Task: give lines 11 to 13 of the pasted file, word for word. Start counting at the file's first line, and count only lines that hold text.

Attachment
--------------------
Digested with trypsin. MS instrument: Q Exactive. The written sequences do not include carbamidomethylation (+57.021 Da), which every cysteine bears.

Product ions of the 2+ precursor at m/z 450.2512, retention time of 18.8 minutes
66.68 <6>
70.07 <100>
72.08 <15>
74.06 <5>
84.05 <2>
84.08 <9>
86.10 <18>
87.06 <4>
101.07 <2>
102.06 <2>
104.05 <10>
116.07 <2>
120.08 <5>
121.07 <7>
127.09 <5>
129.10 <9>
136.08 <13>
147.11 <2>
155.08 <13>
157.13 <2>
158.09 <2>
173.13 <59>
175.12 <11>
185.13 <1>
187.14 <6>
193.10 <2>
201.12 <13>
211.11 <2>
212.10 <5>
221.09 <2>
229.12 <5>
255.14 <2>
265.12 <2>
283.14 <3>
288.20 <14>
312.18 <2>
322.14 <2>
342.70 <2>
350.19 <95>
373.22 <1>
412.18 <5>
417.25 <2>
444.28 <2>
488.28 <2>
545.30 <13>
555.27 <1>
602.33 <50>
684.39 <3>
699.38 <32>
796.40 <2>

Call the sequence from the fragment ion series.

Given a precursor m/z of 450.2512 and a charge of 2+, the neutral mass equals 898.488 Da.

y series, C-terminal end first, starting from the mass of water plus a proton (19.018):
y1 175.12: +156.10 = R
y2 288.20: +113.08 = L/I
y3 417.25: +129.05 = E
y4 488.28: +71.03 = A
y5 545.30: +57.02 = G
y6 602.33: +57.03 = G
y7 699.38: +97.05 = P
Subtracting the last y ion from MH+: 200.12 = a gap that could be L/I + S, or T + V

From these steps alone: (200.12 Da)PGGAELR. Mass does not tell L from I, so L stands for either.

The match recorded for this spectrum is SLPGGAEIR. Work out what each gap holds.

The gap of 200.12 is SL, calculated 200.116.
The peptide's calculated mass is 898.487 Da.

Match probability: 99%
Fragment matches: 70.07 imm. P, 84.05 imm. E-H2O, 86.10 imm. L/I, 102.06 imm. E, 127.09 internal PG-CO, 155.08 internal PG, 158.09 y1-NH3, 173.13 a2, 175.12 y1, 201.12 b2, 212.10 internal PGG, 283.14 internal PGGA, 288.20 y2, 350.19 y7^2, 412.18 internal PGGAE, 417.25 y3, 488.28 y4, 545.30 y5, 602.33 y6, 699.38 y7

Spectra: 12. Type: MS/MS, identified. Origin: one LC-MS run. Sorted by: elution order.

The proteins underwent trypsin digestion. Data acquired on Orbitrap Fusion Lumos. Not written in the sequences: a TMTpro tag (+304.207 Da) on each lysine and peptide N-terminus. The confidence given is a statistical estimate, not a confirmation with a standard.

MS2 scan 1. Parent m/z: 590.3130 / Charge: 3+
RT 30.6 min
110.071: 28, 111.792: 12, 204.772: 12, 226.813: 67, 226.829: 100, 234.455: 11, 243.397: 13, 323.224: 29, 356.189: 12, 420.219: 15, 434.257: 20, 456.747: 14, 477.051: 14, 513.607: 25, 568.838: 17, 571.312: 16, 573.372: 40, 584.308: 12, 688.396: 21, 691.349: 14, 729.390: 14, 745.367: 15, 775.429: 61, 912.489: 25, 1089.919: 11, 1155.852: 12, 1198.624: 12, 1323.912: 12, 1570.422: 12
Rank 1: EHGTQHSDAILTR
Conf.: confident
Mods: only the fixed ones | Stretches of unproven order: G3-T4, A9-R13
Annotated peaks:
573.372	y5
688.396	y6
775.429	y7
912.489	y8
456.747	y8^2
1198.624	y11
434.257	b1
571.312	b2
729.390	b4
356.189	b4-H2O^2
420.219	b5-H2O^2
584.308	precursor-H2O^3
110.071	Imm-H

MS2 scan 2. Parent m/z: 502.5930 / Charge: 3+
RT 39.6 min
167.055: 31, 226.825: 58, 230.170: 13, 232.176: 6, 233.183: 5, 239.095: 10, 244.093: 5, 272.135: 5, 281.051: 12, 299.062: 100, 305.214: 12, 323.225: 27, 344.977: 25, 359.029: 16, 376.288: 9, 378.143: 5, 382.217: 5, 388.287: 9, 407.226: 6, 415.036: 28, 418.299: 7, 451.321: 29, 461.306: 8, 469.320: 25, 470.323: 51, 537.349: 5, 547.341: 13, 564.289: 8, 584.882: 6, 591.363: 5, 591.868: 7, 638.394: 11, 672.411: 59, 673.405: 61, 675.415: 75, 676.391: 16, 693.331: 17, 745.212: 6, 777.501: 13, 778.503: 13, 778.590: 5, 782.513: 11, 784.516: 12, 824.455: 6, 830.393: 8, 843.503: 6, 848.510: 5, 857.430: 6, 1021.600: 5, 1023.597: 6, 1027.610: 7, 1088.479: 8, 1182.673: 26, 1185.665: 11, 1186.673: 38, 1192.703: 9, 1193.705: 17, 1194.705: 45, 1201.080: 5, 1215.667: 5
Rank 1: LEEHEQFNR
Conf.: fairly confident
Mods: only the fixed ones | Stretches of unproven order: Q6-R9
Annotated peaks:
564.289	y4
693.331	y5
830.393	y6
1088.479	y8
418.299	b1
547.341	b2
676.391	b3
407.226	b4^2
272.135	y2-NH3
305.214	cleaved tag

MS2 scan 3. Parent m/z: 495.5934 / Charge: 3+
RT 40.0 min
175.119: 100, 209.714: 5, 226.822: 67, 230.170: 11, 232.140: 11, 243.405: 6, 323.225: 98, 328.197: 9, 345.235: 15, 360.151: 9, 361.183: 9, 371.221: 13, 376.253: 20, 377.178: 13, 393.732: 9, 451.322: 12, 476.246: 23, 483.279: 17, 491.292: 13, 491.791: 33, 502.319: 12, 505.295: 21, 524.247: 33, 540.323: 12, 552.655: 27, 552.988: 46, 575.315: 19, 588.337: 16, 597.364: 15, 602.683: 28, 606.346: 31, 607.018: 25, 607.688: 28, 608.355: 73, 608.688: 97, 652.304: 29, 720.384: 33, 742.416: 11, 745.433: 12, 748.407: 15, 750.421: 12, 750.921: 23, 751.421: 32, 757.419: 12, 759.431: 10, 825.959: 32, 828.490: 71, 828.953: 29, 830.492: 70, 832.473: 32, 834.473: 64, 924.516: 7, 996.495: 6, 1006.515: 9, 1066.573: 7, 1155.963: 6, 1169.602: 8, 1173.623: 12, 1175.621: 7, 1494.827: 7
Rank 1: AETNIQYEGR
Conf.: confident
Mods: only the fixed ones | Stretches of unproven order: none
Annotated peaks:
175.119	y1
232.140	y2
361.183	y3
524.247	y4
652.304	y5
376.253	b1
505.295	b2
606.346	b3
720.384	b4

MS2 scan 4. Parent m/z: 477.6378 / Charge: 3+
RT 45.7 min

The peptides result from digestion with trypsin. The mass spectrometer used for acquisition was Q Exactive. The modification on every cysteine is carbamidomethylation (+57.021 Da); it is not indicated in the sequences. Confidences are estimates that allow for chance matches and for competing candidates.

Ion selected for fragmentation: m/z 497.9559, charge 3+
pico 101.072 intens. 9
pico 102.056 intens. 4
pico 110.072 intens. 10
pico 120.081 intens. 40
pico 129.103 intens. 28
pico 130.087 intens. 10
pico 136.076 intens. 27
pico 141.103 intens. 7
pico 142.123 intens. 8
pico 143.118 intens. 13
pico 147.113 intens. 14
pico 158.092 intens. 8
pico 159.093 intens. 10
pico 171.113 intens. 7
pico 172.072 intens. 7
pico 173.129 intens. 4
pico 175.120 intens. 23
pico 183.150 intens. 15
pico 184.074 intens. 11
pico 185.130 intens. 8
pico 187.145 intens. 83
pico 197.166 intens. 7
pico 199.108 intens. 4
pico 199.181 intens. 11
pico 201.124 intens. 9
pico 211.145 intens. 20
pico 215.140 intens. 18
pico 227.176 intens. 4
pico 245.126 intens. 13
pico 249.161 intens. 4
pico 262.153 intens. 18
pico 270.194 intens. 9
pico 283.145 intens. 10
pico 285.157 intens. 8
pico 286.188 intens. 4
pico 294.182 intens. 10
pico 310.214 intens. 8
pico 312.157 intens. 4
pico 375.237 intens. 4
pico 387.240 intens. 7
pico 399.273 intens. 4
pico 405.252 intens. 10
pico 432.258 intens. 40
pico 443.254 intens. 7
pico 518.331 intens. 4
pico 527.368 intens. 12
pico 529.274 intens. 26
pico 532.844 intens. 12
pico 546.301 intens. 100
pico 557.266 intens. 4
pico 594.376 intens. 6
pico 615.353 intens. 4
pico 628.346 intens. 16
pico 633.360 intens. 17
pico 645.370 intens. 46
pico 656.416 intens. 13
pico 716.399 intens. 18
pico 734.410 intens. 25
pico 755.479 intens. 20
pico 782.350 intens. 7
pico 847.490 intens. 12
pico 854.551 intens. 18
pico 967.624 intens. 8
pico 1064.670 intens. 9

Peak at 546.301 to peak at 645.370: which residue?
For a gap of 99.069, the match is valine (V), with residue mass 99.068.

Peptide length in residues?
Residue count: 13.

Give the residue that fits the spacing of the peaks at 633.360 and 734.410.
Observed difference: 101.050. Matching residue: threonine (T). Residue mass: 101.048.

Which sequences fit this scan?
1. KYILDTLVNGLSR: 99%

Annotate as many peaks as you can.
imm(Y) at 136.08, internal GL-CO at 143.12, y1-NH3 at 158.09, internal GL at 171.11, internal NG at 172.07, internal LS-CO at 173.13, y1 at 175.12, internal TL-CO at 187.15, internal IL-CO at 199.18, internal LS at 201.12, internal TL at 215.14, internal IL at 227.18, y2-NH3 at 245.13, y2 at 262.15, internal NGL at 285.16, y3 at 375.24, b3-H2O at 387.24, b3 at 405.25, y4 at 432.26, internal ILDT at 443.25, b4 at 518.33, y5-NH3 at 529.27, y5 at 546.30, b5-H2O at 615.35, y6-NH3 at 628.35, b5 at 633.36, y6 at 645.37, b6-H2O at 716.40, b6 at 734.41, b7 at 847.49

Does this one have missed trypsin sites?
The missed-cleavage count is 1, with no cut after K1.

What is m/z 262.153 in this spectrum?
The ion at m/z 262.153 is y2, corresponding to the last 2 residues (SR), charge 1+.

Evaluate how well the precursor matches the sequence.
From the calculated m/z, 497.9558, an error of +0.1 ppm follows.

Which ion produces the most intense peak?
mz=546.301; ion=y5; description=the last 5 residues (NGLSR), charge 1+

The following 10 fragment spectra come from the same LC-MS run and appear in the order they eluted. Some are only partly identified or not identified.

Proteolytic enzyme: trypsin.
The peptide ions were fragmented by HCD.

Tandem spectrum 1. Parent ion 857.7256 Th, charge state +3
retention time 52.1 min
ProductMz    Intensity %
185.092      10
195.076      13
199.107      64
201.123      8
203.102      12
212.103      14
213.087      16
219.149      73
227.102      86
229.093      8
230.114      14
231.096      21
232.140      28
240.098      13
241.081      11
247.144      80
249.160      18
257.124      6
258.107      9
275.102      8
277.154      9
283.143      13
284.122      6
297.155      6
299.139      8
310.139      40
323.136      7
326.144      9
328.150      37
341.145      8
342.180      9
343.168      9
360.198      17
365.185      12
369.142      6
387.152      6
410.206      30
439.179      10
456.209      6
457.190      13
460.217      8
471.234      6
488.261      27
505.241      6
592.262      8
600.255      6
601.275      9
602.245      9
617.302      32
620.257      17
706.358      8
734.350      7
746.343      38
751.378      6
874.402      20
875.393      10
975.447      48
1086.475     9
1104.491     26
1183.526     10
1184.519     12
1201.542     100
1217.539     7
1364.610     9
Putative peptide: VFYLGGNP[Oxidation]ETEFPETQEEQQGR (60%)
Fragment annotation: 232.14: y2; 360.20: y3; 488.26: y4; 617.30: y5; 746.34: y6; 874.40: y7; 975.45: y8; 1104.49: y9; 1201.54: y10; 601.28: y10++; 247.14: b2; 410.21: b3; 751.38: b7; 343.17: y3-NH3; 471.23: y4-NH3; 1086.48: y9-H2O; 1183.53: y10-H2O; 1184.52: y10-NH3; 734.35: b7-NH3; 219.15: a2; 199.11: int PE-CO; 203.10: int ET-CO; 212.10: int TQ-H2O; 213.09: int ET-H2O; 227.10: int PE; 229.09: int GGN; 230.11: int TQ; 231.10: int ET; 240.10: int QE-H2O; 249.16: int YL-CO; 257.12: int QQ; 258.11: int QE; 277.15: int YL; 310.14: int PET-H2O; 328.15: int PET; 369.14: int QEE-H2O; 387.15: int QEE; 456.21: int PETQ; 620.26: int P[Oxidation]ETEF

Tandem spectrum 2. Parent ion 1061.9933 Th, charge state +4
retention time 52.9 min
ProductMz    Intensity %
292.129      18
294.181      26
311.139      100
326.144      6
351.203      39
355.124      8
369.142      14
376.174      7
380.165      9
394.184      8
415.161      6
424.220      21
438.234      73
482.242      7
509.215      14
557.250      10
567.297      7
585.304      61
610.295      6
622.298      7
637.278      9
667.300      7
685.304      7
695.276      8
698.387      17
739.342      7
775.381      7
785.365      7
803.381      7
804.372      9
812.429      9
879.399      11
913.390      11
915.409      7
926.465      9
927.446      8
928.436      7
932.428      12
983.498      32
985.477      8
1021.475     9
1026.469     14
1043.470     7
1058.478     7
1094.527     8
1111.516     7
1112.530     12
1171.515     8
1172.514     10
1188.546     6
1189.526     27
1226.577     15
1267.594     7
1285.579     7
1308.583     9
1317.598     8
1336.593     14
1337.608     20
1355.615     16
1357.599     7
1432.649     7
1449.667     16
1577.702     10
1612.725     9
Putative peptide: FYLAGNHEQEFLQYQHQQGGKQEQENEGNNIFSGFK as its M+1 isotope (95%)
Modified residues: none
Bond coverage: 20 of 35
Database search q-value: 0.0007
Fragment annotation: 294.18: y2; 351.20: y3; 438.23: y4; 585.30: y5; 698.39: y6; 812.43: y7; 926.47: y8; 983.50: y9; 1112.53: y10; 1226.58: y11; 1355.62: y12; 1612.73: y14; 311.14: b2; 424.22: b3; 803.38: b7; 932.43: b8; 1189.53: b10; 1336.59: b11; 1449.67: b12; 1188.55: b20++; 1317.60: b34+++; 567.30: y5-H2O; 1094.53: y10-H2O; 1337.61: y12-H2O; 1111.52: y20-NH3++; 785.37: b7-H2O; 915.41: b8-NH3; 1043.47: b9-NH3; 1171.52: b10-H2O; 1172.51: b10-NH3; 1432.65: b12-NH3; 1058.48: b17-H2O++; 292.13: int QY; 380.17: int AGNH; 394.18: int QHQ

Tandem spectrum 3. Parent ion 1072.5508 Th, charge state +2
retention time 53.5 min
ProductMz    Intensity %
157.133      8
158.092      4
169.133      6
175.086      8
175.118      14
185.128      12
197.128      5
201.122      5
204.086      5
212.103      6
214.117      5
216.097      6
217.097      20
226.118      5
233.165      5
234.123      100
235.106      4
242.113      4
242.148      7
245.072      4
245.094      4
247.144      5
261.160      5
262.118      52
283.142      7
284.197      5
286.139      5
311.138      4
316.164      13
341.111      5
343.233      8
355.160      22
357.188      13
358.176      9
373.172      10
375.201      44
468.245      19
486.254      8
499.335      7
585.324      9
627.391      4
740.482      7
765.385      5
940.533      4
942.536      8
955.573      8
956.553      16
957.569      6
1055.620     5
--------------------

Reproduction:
101.07 <2>
102.06 <2>
104.05 <10>